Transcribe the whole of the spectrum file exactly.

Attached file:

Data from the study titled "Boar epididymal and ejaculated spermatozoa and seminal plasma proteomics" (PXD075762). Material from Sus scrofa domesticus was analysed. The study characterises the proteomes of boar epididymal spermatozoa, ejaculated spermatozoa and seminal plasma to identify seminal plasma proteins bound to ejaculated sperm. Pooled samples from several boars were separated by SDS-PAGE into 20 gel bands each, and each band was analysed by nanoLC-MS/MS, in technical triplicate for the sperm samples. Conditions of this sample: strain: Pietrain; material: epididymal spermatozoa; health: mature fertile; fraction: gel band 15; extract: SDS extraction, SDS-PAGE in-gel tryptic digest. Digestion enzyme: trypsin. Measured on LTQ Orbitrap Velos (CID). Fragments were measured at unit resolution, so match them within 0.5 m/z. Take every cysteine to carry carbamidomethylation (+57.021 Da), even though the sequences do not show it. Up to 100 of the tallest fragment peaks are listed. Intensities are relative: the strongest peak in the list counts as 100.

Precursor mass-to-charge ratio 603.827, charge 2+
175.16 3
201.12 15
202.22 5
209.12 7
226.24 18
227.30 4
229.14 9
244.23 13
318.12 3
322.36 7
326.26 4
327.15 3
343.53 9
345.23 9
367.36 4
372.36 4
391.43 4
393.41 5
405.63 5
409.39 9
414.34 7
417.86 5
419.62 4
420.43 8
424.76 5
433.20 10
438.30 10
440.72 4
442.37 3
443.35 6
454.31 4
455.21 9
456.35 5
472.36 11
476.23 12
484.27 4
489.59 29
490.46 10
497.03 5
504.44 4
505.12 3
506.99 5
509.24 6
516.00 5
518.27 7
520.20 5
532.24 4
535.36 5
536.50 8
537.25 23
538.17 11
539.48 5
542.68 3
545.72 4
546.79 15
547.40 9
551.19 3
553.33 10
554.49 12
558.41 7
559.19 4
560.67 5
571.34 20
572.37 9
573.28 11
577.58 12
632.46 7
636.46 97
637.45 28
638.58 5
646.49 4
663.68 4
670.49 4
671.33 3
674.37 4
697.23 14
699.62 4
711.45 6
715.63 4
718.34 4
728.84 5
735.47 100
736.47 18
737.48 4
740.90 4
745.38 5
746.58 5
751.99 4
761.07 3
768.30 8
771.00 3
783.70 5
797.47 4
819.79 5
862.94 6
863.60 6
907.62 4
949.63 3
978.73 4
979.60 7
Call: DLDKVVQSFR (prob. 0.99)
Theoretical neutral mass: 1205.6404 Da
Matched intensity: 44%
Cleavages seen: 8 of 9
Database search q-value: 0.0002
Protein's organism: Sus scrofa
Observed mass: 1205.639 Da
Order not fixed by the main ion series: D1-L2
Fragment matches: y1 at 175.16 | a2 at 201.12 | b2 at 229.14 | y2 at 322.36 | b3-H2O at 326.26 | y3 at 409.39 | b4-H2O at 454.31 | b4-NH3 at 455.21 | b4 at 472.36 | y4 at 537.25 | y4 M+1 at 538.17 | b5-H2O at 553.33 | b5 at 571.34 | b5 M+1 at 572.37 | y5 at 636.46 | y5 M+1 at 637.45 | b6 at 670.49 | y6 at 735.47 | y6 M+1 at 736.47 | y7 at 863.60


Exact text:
Data from the study titled "Boar epididymal and ejaculated spermatozoa and seminal plasma proteomics" (PXD075762). Material from Sus scrofa domesticus was analysed. The study characterises the proteomes of boar epididymal spermatozoa, ejaculated spermatozoa and seminal plasma to identify seminal plasma proteins bound to ejaculated sperm. Pooled samples from several boars were separated by SDS-PAGE into 20 gel bands each, and each band was analysed by nanoLC-MS/MS, in technical triplicate for the sperm samples. Conditions of this sample: strain: Pietrain; material: epididymal spermatozoa; health: mature fertile; fraction: gel band 15; extract: SDS extraction, SDS-PAGE in-gel tryptic digest. Digestion enzyme: trypsin. Measured on LTQ Orbitrap Velos (CID). Fragments were measured at unit resolution, so match them within 0.5 m/z. Take every cysteine to carry carbamidomethylation (+57.021 Da), even though the sequences do not show it. Up to 100 of the tallest fragment peaks are listed. Intensities are relative: the strongest peak in the list counts as 100.

Precursor mass-to-charge ratio 603.827, charge 2+
175.16 3
201.12 15
202.22 5
209.12 7
226.24 18
227.30 4
229.14 9
244.23 13
318.12 3
322.36 7
326.26 4
327.15 3
343.53 9
345.23 9
367.36 4
372.36 4
391.43 4
393.41 5
405.63 5
409.39 9
414.34 7
417.86 5
419.62 4
420.43 8
424.76 5
433.20 10
438.30 10
440.72 4
442.37 3
443.35 6
454.31 4
455.21 9
456.35 5
472.36 11
476.23 12
484.27 4
489.59 29
490.46 10
497.03 5
504.44 4
505.12 3
506.99 5
509.24 6
516.00 5
518.27 7
520.20 5
532.24 4
535.36 5
536.50 8
537.25 23
538.17 11
539.48 5
542.68 3
545.72 4
546.79 15
547.40 9
551.19 3
553.33 10
554.49 12
558.41 7
559.19 4
560.67 5
571.34 20
572.37 9
573.28 11
577.58 12
632.46 7
636.46 97
637.45 28
638.58 5
646.49 4
663.68 4
670.49 4
671.33 3
674.37 4
697.23 14
699.62 4
711.45 6
715.63 4
718.34 4
728.84 5
735.47 100
736.47 18
737.48 4
740.90 4
745.38 5
746.58 5
751.99 4
761.07 3
768.30 8
771.00 3
783.70 5
797.47 4
819.79 5
862.94 6
863.60 6
907.62 4
949.63 3
978.73 4
979.60 7
Call: DLDKVVQSFR (prob. 0.99)
Theoretical neutral mass: 1205.6404 Da
Matched intensity: 44%
Cleavages seen: 8 of 9
Database search q-value: 0.0002
Protein's organism: Sus scrofa
Observed mass: 1205.639 Da
Order not fixed by the main ion series: D1-L2
Fragment matches: y1 at 175.16 | a2 at 201.12 | b2 at 229.14 | y2 at 322.36 | b3-H2O at 326.26 | y3 at 409.39 | b4-H2O at 454.31 | b4-NH3 at 455.21 | b4 at 472.36 | y4 at 537.25 | y4 M+1 at 538.17 | b5-H2O at 553.33 | b5 at 571.34 | b5 M+1 at 572.37 | y5 at 636.46 | y5 M+1 at 637.45 | b6 at 670.49 | y6 at 735.47 | y6 M+1 at 736.47 | y7 at 863.60